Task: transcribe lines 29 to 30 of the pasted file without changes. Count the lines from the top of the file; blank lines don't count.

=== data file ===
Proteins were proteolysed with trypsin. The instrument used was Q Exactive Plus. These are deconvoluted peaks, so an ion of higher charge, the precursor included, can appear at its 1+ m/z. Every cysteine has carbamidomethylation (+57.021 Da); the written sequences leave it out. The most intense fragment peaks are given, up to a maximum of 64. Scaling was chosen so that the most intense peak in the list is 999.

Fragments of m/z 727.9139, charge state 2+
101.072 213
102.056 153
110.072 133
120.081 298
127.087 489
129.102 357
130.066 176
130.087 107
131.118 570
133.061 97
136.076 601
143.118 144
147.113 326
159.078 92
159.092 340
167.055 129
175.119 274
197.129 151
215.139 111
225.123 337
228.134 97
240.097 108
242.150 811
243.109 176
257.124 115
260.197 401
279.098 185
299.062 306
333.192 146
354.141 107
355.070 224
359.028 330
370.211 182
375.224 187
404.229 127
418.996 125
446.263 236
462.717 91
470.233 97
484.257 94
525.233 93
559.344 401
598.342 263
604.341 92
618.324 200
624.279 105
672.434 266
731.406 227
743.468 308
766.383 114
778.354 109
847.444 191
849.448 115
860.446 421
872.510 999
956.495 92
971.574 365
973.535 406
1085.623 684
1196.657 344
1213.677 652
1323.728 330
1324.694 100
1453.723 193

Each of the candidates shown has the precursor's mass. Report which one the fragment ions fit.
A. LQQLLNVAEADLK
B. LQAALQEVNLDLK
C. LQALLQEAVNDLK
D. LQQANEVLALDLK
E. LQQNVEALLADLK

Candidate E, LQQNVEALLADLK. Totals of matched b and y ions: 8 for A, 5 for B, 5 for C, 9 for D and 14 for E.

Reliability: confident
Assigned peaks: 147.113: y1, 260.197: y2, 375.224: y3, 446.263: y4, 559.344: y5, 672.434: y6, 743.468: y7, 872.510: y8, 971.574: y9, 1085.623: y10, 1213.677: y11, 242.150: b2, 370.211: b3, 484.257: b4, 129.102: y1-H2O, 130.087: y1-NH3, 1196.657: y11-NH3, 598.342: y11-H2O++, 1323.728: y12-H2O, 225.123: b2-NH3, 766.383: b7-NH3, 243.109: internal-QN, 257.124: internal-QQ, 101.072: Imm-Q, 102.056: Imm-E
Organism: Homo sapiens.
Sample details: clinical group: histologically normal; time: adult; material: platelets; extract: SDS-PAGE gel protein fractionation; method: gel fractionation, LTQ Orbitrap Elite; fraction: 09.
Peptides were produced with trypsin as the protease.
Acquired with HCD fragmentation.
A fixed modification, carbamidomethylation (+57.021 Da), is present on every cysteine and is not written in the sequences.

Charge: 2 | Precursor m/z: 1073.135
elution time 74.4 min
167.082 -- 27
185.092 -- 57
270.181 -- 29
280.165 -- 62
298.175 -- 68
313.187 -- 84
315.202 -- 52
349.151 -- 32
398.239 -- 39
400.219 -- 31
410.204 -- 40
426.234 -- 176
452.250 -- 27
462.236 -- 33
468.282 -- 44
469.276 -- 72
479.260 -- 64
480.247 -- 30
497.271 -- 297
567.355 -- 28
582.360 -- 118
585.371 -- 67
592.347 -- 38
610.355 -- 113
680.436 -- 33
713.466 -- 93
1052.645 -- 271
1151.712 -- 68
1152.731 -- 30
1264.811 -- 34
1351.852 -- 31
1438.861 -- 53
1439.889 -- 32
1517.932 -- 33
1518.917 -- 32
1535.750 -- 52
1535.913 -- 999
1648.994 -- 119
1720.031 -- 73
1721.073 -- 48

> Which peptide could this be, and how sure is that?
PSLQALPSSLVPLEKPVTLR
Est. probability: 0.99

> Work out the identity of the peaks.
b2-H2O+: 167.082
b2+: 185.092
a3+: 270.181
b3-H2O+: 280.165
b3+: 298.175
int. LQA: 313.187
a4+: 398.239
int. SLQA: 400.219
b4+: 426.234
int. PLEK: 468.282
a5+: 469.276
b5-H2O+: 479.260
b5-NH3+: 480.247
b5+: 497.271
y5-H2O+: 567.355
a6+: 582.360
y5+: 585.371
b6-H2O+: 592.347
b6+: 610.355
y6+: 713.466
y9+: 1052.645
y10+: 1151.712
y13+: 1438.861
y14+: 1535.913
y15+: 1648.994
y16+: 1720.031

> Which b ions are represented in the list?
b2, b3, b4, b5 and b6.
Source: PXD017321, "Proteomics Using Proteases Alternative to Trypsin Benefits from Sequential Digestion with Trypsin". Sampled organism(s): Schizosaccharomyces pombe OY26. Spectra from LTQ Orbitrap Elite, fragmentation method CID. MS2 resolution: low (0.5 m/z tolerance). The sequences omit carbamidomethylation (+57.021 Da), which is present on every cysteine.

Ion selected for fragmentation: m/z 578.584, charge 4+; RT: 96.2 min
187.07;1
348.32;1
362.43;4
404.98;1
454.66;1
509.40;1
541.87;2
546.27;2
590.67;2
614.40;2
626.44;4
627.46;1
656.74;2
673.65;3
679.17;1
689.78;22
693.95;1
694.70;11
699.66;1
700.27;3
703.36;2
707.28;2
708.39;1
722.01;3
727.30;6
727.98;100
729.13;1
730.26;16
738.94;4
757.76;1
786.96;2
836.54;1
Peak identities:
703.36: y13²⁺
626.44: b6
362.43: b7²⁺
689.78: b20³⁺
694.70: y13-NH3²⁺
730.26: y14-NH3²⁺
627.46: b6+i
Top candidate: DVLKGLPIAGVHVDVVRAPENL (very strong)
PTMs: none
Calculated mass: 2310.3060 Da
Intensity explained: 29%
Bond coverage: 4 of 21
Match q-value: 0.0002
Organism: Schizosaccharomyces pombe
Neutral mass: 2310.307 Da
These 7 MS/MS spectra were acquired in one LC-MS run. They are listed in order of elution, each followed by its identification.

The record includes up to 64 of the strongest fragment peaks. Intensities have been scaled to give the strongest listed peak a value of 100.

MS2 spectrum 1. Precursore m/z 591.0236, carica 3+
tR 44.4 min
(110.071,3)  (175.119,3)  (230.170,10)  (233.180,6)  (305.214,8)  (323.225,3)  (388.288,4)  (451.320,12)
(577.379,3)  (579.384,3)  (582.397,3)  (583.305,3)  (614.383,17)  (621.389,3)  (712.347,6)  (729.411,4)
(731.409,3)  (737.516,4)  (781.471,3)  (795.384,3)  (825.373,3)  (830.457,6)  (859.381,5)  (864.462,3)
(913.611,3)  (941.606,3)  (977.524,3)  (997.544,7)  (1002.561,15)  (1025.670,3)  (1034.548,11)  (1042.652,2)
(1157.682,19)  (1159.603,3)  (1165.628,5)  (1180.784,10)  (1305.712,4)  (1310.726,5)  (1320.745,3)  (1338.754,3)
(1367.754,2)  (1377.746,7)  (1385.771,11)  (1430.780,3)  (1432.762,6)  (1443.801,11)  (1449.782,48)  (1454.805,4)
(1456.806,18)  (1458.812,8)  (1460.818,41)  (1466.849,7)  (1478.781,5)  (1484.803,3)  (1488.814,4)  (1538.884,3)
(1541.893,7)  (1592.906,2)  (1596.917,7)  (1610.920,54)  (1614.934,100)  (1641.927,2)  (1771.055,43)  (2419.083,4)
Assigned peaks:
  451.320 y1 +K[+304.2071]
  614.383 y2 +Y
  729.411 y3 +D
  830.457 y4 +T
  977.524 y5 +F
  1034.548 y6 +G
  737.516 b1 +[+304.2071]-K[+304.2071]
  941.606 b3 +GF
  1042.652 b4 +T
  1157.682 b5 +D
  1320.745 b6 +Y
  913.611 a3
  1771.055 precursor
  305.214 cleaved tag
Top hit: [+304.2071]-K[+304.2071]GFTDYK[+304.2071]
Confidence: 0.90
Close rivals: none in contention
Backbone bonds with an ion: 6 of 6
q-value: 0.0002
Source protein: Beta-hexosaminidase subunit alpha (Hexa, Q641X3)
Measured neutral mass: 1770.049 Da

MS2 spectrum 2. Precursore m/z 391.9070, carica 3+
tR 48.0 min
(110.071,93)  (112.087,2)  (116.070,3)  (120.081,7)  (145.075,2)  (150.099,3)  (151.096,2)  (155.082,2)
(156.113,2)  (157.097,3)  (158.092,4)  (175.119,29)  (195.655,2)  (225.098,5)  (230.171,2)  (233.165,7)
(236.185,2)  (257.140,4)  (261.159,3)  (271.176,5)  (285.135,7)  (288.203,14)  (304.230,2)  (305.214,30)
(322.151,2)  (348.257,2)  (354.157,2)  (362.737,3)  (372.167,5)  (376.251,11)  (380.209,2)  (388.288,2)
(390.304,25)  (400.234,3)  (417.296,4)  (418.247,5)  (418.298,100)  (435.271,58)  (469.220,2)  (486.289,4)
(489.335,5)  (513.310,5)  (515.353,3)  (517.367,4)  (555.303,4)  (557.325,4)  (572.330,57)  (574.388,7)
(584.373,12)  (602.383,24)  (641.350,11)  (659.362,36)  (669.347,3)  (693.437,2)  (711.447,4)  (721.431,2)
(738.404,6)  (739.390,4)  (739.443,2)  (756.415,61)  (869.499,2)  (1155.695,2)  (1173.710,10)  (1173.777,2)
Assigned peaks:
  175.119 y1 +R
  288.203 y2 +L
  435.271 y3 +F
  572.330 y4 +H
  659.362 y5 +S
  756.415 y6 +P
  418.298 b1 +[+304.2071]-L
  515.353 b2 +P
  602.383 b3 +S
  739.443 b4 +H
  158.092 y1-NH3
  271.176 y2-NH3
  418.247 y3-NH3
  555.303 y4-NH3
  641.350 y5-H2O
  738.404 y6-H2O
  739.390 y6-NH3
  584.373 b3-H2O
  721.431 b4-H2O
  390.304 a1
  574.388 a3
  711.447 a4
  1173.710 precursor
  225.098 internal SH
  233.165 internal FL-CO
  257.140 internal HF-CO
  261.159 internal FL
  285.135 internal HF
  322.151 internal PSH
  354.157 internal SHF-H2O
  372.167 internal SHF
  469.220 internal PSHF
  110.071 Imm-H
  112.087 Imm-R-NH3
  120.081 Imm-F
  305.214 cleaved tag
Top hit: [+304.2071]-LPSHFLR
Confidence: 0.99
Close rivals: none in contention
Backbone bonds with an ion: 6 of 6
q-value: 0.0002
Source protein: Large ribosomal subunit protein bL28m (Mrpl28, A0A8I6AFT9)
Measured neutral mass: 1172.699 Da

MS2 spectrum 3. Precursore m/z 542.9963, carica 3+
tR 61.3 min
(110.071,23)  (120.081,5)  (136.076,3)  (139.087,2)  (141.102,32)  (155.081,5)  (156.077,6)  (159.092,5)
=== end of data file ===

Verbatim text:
279.098 185
299.062 306